You’ve missed a payment
If you have missed a payment on any of your bills, your credit score will go down. This is because creditors view missed payments as a sign that you’re not able to manage your finances responsibly. To avoid this, be sure to always make at least the minimum payment on time.
You’ve maxed out a credit card
If your revolving credit utilization (i.e. the amount of debt you have relative to your credit limit) spikes up, even for one month, your credit score will likely drop.
This is because when you max out a credit card, it signals to lenders that you might be struggling to keep up with your debt payments. And since one of the main factors that determines your credit score is your payment history, this can cause your score to dip.
To avoid this, make sure you keep your revolving credit utilization below 30% (ideally below 10%). This means that if you have a $1,000 credit limit, you should keep your balance below $300.
You’ve closed a credit card
One common reason your credit score might drop is if you’ve recently closed a credit card. While it might seem like the logical thing to do — particularly if you’re trying to get out of debt — closing a credit card can actually backfire and cause your score to drop.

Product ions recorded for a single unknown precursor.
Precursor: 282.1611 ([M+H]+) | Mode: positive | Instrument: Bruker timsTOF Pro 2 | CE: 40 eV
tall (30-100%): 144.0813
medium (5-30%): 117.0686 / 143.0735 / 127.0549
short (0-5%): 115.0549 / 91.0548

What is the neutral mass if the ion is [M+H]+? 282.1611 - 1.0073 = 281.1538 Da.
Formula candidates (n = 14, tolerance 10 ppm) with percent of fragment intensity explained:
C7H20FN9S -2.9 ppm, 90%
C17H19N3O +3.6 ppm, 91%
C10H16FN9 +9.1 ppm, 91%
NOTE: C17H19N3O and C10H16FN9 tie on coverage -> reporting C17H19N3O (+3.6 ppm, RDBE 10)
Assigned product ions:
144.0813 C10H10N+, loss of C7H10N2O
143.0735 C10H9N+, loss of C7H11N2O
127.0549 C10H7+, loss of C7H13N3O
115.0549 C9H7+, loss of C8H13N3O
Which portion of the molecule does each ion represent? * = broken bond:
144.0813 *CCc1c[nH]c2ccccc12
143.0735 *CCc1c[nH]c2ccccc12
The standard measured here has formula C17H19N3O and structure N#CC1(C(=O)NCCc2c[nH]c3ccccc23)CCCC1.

When you close a credit card, you lose the positive history associated with that account — including any on-time payments and length of credit history. This can cause your score to drop, particularly if it’s a card you’ve had for a long time.
If you’re trying to improve your credit score, it’s usually better to keep old accounts open even if you’re not using them. This will help offset any negative impact from closing an account.
How to Check Your Credit Score
Checking your credit score is a good way to see how you’re doing financially. It can also help you spot any errors on your credit report. Your credit score may go up or down depending on your financial activity.
Use a credit monitoring service
It’s a good idea to use a credit monitoring service to keep track of your credit score. Credit monitoring services will give you an idea of where your score stands, and they can help you identify any potential red flags. There are a few different credit monitoring services available, and they all have different features.
Some credit monitoring services will send you alerts if there is any activity on your account, and others will give you access to your credit report. Some credit monitoring services are free, while others come with a monthly fee. Choose the credit monitoring service that best suits your needs.
Check your credit score for free with a credit card